Illustration by Adelaide Tyrol
When the Earth cooled during the Pleistocene, the continental glaciers that formed in the northern latitudes flowed southward slowly enough that tree species across North America were able to survive the advancing ice sheets by migrating southward. This was possible because each new generation of tree seedlings, growing from those seeds that happened to have been dispersed south of their parents, were able to grow to maturity (and then produce new seeds, some of which dispersed still farther south) faster than the cooling climate destroyed their habitat. This migration took tens of thousands of years to complete, and the snowbirds’ return journey, which began once the ice sheets stopped advancing and began to melt and break up, took an equally long time.
In Europe, on the other hand, this migration couldn’t take place. When European trees – including many hickory species – tried to migrate south, they were pressed up against the impassable east-west mountain ranges: the Alps, Pyrenees, or Carpathians. This is why there are no longer any hickories in Europe and why European colonists were unfamiliar with this interesting group of trees when they first arrived in North America. Outside of the 13 hickory species in North America, there is one other species, in Asia.
New England colonists must have picked up on the importance of shagbark hickory right away, for Native Americans used all parts of the tree and held it in high esteem. If a mother’s milk was not available, babies were fed shagbark hickory nut milk mixed with dried bear or deer meat. Hickory milk, made by boiling the crushed nuts of shagbark hickory, was an important item in the adult diet as well. Oil pressed from the nuts was used for cooking, hunting bows were made from the wood, and stone axe heads were bound to their handles by flexible, young hickory twigs.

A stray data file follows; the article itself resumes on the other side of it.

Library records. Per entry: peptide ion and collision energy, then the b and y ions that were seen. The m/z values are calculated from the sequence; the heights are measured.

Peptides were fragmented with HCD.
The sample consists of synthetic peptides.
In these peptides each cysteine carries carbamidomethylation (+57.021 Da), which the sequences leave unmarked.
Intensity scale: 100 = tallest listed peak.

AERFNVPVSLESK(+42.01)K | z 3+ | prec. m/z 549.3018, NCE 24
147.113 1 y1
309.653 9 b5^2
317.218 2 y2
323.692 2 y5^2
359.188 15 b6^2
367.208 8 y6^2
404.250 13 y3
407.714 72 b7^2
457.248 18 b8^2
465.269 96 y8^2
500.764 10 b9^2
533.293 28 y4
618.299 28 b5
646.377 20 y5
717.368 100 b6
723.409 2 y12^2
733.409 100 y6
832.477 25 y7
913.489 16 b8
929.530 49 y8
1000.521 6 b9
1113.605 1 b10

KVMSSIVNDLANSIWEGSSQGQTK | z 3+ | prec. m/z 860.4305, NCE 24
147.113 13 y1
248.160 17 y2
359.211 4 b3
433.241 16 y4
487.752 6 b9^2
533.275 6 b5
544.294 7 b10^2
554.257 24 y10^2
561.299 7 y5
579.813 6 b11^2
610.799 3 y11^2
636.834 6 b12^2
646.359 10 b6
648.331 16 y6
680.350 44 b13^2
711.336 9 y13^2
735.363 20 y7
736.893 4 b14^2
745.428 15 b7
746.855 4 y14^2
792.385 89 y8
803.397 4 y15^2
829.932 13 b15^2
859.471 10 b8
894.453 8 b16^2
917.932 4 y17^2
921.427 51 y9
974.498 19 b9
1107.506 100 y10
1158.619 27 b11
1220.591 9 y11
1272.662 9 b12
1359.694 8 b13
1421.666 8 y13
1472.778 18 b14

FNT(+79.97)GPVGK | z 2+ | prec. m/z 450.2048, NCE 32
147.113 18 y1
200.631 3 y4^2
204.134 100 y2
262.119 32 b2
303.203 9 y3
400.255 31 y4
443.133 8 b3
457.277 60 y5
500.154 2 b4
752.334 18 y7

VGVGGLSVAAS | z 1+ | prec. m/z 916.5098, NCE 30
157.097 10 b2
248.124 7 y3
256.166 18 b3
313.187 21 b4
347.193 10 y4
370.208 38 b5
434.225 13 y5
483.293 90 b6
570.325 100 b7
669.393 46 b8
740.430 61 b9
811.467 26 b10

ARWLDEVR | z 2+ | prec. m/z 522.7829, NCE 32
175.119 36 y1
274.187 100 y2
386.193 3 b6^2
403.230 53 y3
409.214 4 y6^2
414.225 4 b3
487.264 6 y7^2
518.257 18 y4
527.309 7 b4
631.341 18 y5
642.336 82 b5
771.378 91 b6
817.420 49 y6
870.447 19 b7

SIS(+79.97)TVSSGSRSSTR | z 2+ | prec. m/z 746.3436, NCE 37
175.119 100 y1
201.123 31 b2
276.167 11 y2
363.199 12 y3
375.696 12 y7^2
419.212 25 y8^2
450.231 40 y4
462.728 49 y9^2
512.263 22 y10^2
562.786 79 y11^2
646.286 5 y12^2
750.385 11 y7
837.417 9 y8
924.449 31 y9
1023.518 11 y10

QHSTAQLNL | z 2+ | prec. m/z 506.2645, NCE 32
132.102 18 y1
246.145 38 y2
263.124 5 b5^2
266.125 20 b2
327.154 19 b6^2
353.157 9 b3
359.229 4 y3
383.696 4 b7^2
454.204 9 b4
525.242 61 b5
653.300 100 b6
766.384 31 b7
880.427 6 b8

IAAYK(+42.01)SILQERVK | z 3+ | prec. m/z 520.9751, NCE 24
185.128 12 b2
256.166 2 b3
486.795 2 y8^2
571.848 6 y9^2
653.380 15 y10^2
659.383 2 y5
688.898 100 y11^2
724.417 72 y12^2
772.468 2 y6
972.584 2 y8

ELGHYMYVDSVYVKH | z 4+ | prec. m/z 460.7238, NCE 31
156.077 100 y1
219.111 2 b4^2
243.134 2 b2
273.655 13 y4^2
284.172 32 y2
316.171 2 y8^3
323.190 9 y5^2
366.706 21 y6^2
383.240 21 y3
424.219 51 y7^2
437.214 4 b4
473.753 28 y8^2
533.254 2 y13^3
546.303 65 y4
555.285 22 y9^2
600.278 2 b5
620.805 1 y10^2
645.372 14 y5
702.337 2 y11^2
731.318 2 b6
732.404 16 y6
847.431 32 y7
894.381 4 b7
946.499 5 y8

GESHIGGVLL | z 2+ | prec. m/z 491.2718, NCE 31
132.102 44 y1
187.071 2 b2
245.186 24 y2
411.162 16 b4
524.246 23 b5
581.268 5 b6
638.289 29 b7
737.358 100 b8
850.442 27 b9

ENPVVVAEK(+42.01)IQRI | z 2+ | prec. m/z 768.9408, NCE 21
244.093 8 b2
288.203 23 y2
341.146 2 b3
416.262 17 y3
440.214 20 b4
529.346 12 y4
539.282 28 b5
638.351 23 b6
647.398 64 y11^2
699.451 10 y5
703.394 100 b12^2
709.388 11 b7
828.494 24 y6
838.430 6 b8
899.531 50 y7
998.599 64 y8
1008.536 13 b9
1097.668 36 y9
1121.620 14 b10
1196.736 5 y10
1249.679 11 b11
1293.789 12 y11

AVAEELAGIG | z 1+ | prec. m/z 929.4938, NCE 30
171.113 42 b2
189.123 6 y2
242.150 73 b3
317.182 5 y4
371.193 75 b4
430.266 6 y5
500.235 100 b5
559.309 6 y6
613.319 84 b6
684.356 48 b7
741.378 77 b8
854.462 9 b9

European immigrants soon found many other uses for hickory, especially shagbark. They learned that the toughness of the wood – though not the very strongest wood, nor the most elastic, it combines these traits to be the toughest – makes it the best choice for punishing uses such as tool handles, wagon wheels, barrel hoops, dowels, and ladder rungs.
In 1827, Marcus Bull published Experiments to Determine the Comparative Value of the Principal Varieties of Fuel, the results of his tests of the fuel value of 46 tree species. This established the truly superior heating value of shagbark: it weighs in at 4,469 pounds of dry wood per cord. A shagbark cord also produced the most charcoal: 1,172 pounds, capping its reputation for utility. (It has since been found that black locust, not widely distributed in those days, edges out shagbark in the firewood contest.)
Wooden wagon wheels and barrel hoops are not so common now, but shagbark hickory wood is still used for smoking meats and cheese, where its long-lasting coals and subtle flavor are very much appreciated.
The range of shagbark does not extend to northern New England, so I only see it when I take a dip to the south. But it is such a remarkable tree that vivid memories come back home with me. The smoke-gray color and the rampant shagginess of a shagbark’s bark make the species easy to pick out, even from a distance. Long, large strips of the bark peel away from the trunk from both top and bottom before dropping to the ground to make room for another peeling layer. Open-grown shagbarks are beautiful oddballs that add interest to any landscape, the very stout twigs and branches presenting a striking winter outline. They grow slowly and have a long taproot that makes them difficult to transplant, two traits that do not endear them to the nursery trade.
The large compound leaves are 8 to 14 inches long, and usually have five obovate (oval, broadest toward the tip) leaflets. Shagbark hickory’s flowers open just before the leaves have reached full size, with male and female flowers on the same tree. The nuts ripen in October in New England and New York, and in September farther south. Its range covers most of the eastern United States. In the north, it is more common in upland habitats; in the heart of its range, bottomlands are preferred.
The sweet and bountiful nuts are less appreciated by people nowadays, but many wildlife species make significant use of them. They are eaten by wood ducks, mallards, wild turkeys, chipmunks, white-footed mice, both red and gray foxes, gray squirrels, red squirrels, and flying squirrels. Squirrels also disperse the seeds. The brown creeper often tucks its nests under the curls of the bark.